How To Store Your Ski Gear This Summer Take care of your gear and it will take care of you. May 11, 2017
Take Stock Go over any equipment issues while the season is still fresh in your mind, and address any fixes you’ve put off. It’s discouraging to bust out the gear for a new season and see that core shot’s still there, that buckle’s still bent, that basket’s still missing.
Get Them Tuned Shops are busy in the fall, and so are you. Take your skis in now for the post-season tune and any other backshop business. While you’re there, it’s always worth asking if the shop is selling any high-end demo models at season’s end. Or…Tune Your Own Skis
Clean and Store Boots Carefully Boots get filthy, especially if you’re tromping around muddy parking lots on sunny spring corn-snow days. Take them out of the bag, clean them, and also clean the inside of the boot bag before replacing the boots and storing in a cool, dry place. Remember, two things love ski boots especially: mice and mildew. Plan accordingly.
Tuning Bench It’s time to dismount the vises and put the tuning tools away. Take inventory of stuff that needs replacing (wax, brake holders, worn files) and get it done now. Scrape wax drippings off bench and floor and sweep up filings and wax/sidewall shavings. Store all tools tidily, keeping all the waxy stuff (scrapers, brushes, bars/vials of wax) separate from all the metal-working stuff (files, file guides, gummi, stones) so that waxing stuff doesn’t get contaminated with filings and files don’t get clogged with wax. Protect any file-guide faces that come into contact with your ski bases from damage: even a small nick can mar your ski base with every stroke.
(Do Not) Relax Binding Springs Some grizzled veterans still do this because it gives them peace of mind to know that their release spring is relaxed and therefore not at risk of permanent deformity (or whatever), but this isn’t necessary anymore, if it ever was. If you do loosen, it’s crucial to remember to retighten in the fall (or risk prerelease and possible injury on your first run of the season). Tape a reminder to your toepieces with DIN values written down. And remember if you do touch your DIN settings you’re letting shop and manufacturer off the hook in event of a binding malfunction.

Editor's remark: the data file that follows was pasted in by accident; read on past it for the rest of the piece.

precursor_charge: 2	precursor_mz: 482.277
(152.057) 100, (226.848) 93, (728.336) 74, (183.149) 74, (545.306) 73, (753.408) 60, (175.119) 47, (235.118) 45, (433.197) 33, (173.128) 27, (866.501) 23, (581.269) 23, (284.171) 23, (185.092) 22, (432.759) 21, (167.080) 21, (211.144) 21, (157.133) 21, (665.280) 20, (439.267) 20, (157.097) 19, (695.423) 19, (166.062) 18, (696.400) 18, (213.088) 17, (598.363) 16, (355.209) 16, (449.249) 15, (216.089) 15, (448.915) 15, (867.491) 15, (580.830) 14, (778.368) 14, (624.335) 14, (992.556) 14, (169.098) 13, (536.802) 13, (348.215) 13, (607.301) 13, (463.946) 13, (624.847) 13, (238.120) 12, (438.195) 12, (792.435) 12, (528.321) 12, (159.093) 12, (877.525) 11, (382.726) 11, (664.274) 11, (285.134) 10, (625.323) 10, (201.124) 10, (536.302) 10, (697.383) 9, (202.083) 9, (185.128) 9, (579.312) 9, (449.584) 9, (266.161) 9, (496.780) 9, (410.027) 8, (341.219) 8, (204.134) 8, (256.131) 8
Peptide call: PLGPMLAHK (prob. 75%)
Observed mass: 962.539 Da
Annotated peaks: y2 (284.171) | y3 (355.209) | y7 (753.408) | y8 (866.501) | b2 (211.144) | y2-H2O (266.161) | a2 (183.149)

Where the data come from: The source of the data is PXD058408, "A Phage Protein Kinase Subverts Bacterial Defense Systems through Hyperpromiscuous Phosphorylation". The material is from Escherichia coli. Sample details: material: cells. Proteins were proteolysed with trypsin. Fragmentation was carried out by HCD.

Plan For Next Season Season passes are already on sale for next year, so take advantage of the low prices now.
Not Ready to Quit for the Season? These places are still open (for Memorial Day Weekend at least)
Mt. Rose, Nevada For the first time in resort history, Mt. Rose will be operating through Memorial Day this year. To celebrate, they’re having a No Pants Weekend—so bring your swimsuits, Daisy Dukes, or grass skirts—anything but your ski pants.
Killington, Vermont Killington’s projected closing date is June 1st, but since they start their summer activities on May 27th, you’ll be able to ski, golf, and mountain bike all of Memorial Day Weekend. The perfect holiday trifecta.
Mammoth Mountain, California Thanks to massive snowfall this season, Mammoth hasn’t even announced its closing date yet. This Memorial Day weekend they’ll be hosting a Military Skis Free day, retail sales for next year’s gear, and DJs all weekend long.
Squaw Alpine, California After its snowiest winter on record, Squaw hasn’t yet announced its closing date either (it’s hoping to remain open into July). Anyone with a Tahoe Super Pass gets to ski or ride free during Memorial Day weekend, and friends of pass holders can buy passes for $19.
Mt. Bachelor, Oregon Mt. Bachelor isn’t open on Memorial Day itself, but it’s open the Saturday and Sunday before, closing out its season on May 28th with a pond skim, beer fest, and live music.
Timberline Lodge and Ski Area, Oregon Located right next to a glacier, Timberline’s version of spring skiing doesn’t even include slush. It keep its lifts spinning not only past Memorial Day, but well into the summer, giving Timberline one of the longest ski seasons in North America.
Snowbird, Utah With the longest season in Utah, Snowbird will be open Friday through Memorial Day this year, and then will remain open on weekends for as long as conditions allow.
Aspen Mountain, Colorado After 18 inches of new snow this last week, Aspen Mountain will reopen Saturday, Sunday and Monday with 130 acres of its intermediate and advanced terrain skiable from 10 a.m. to 2 p.m., via the Ajax Express.
Arapahoe Basin, Colorado A-Basin is usually the last resort to close in Colorado, staying open until June 5th this year, with a bonus weekend from June 9th to 11th. Its Memorial Day weekend festivities will feature the Shakin’ at the Basin Spring Concert Series and the Brewpub Festival.